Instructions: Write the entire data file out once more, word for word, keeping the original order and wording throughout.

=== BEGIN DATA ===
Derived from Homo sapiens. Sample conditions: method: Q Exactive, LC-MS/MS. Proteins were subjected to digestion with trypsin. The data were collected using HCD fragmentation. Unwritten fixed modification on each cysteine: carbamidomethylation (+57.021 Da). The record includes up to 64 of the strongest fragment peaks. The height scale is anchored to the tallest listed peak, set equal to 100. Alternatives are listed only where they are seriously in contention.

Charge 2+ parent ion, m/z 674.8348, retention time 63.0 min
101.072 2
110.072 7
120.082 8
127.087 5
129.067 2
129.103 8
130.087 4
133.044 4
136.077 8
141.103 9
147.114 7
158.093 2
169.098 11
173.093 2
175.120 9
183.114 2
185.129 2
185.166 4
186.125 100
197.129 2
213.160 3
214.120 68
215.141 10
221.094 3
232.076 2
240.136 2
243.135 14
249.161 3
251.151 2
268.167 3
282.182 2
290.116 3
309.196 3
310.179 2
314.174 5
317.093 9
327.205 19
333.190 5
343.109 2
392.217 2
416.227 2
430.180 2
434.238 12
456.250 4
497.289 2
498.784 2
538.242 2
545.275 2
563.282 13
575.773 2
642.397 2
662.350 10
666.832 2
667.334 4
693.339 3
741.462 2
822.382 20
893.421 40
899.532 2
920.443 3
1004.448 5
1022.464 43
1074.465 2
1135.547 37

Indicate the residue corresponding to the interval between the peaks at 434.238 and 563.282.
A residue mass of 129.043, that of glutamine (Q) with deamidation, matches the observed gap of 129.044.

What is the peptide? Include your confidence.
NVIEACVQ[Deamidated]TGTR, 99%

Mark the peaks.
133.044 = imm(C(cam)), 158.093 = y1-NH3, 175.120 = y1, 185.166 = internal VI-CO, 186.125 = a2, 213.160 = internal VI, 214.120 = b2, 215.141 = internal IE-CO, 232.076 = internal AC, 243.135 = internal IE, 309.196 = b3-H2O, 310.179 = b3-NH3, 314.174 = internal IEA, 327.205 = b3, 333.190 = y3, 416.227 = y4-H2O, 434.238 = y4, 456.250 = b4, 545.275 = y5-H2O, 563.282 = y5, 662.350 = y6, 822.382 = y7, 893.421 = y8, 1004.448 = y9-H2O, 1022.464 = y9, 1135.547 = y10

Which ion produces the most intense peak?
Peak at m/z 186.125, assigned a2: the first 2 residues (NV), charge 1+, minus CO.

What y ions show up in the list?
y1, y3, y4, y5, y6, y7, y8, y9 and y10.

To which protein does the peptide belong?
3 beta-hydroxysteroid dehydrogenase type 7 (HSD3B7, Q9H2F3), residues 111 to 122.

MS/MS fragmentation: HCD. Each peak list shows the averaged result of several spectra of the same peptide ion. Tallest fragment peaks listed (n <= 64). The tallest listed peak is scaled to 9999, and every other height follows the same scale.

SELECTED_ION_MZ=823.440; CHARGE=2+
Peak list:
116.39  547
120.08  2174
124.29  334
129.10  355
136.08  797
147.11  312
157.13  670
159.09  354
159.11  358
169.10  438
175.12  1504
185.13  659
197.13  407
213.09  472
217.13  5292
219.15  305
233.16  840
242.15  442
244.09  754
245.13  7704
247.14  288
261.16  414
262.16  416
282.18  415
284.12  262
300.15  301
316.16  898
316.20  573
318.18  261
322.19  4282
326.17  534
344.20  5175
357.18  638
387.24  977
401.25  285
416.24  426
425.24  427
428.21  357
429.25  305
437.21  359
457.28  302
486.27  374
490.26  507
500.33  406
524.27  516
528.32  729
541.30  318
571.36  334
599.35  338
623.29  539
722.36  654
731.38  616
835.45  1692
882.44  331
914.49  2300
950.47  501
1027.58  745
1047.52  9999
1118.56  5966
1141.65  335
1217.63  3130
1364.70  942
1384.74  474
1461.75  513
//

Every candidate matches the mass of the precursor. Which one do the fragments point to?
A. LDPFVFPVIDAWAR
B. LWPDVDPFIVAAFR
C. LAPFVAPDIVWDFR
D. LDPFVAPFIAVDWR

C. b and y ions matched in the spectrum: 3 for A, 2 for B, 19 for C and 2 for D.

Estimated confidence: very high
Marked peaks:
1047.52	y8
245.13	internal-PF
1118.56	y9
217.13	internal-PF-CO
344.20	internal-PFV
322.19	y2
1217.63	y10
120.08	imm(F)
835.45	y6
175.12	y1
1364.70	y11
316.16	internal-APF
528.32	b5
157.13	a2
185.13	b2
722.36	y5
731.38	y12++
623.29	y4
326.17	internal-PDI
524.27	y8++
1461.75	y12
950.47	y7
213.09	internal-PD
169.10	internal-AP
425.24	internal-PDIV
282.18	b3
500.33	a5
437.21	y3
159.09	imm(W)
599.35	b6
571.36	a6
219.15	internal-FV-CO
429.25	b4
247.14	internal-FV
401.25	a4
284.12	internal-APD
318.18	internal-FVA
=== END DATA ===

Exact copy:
Derived from Homo sapiens. Sample conditions: method: Q Exactive, LC-MS/MS. Proteins were subjected to digestion with trypsin. The data were collected using HCD fragmentation. Unwritten fixed modification on each cysteine: carbamidomethylation (+57.021 Da). The record includes up to 64 of the strongest fragment peaks. The height scale is anchored to the tallest listed peak, set equal to 100. Alternatives are listed only where they are seriously in contention.

Charge 2+ parent ion, m/z 674.8348, retention time 63.0 min
101.072 2
110.072 7
120.082 8
127.087 5
129.067 2
129.103 8
130.087 4
133.044 4
136.077 8
141.103 9
147.114 7
158.093 2
169.098 11
173.093 2
175.120 9
183.114 2
185.129 2
185.166 4
186.125 100
197.129 2
213.160 3
214.120 68
215.141 10
221.094 3
232.076 2
240.136 2
243.135 14
249.161 3
251.151 2
268.167 3
282.182 2
290.116 3
309.196 3
310.179 2
314.174 5
317.093 9
327.205 19
333.190 5
343.109 2
392.217 2
416.227 2
430.180 2
434.238 12
456.250 4
497.289 2
498.784 2
538.242 2
545.275 2
563.282 13
575.773 2
642.397 2
662.350 10
666.832 2
667.334 4
693.339 3
741.462 2
822.382 20
893.421 40
899.532 2
920.443 3
1004.448 5
1022.464 43
1074.465 2
1135.547 37

Indicate the residue corresponding to the interval between the peaks at 434.238 and 563.282.
A residue mass of 129.043, that of glutamine (Q) with deamidation, matches the observed gap of 129.044.

What is the peptide? Include your confidence.
NVIEACVQ[Deamidated]TGTR, 99%

Mark the peaks.
133.044 = imm(C(cam)), 158.093 = y1-NH3, 175.120 = y1, 185.166 = internal VI-CO, 186.125 = a2, 213.160 = internal VI, 214.120 = b2, 215.141 = internal IE-CO, 232.076 = internal AC, 243.135 = internal IE, 309.196 = b3-H2O, 310.179 = b3-NH3, 314.174 = internal IEA, 327.205 = b3, 333.190 = y3, 416.227 = y4-H2O, 434.238 = y4, 456.250 = b4, 545.275 = y5-H2O, 563.282 = y5, 662.350 = y6, 822.382 = y7, 893.421 = y8, 1004.448 = y9-H2O, 1022.464 = y9, 1135.547 = y10

Which ion produces the most intense peak?
Peak at m/z 186.125, assigned a2: the first 2 residues (NV), charge 1+, minus CO.

What y ions show up in the list?
y1, y3, y4, y5, y6, y7, y8, y9 and y10.

To which protein does the peptide belong?
3 beta-hydroxysteroid dehydrogenase type 7 (HSD3B7, Q9H2F3), residues 111 to 122.

MS/MS fragmentation: HCD. Each peak list shows the averaged result of several spectra of the same peptide ion. Tallest fragment peaks listed (n <= 64). The tallest listed peak is scaled to 9999, and every other height follows the same scale.

SELECTED_ION_MZ=823.440; CHARGE=2+
Peak list:
116.39  547
120.08  2174
124.29  334
129.10  355
136.08  797
147.11  312
157.13  670
159.09  354
159.11  358
169.10  438
175.12  1504
185.13  659
197.13  407
213.09  472
217.13  5292
219.15  305
233.16  840
242.15  442
244.09  754
245.13  7704
247.14  288
261.16  414
262.16  416
282.18  415
284.12  262
300.15  301
316.16  898
316.20  573
318.18  261
322.19  4282
326.17  534
344.20  5175
357.18  638
387.24  977
401.25  285
416.24  426
425.24  427
428.21  357
429.25  305
437.21  359
457.28  302
486.27  374
490.26  507
500.33  406
524.27  516
528.32  729
541.30  318
571.36  334
599.35  338
623.29  539
722.36  654
731.38  616
835.45  1692
882.44  331
914.49  2300
950.47  501
1027.58  745
1047.52  9999
1118.56  5966
1141.65  335
1217.63  3130
1364.70  942
1384.74  474
1461.75  513
//

Every candidate matches the mass of the precursor. Which one do the fragments point to?
A. LDPFVFPVIDAWAR
B. LWPDVDPFIVAAFR
C. LAPFVAPDIVWDFR
D. LDPFVAPFIAVDWR

C. b and y ions matched in the spectrum: 3 for A, 2 for B, 19 for C and 2 for D.

Estimated confidence: very high
Marked peaks:
1047.52	y8
245.13	internal-PF
1118.56	y9
217.13	internal-PF-CO
344.20	internal-PFV
322.19	y2
1217.63	y10
120.08	imm(F)
835.45	y6
175.12	y1
1364.70	y11
316.16	internal-APF
528.32	b5
157.13	a2
185.13	b2
722.36	y5
731.38	y12++
623.29	y4
326.17	internal-PDI
524.27	y8++
1461.75	y12
950.47	y7
213.09	internal-PD
169.10	internal-AP
425.24	internal-PDIV
282.18	b3
500.33	a5
437.21	y3
159.09	imm(W)
599.35	b6
571.36	a6
219.15	internal-FV-CO
429.25	b4
247.14	internal-FV
401.25	a4
284.12	internal-APD
318.18	internal-FVA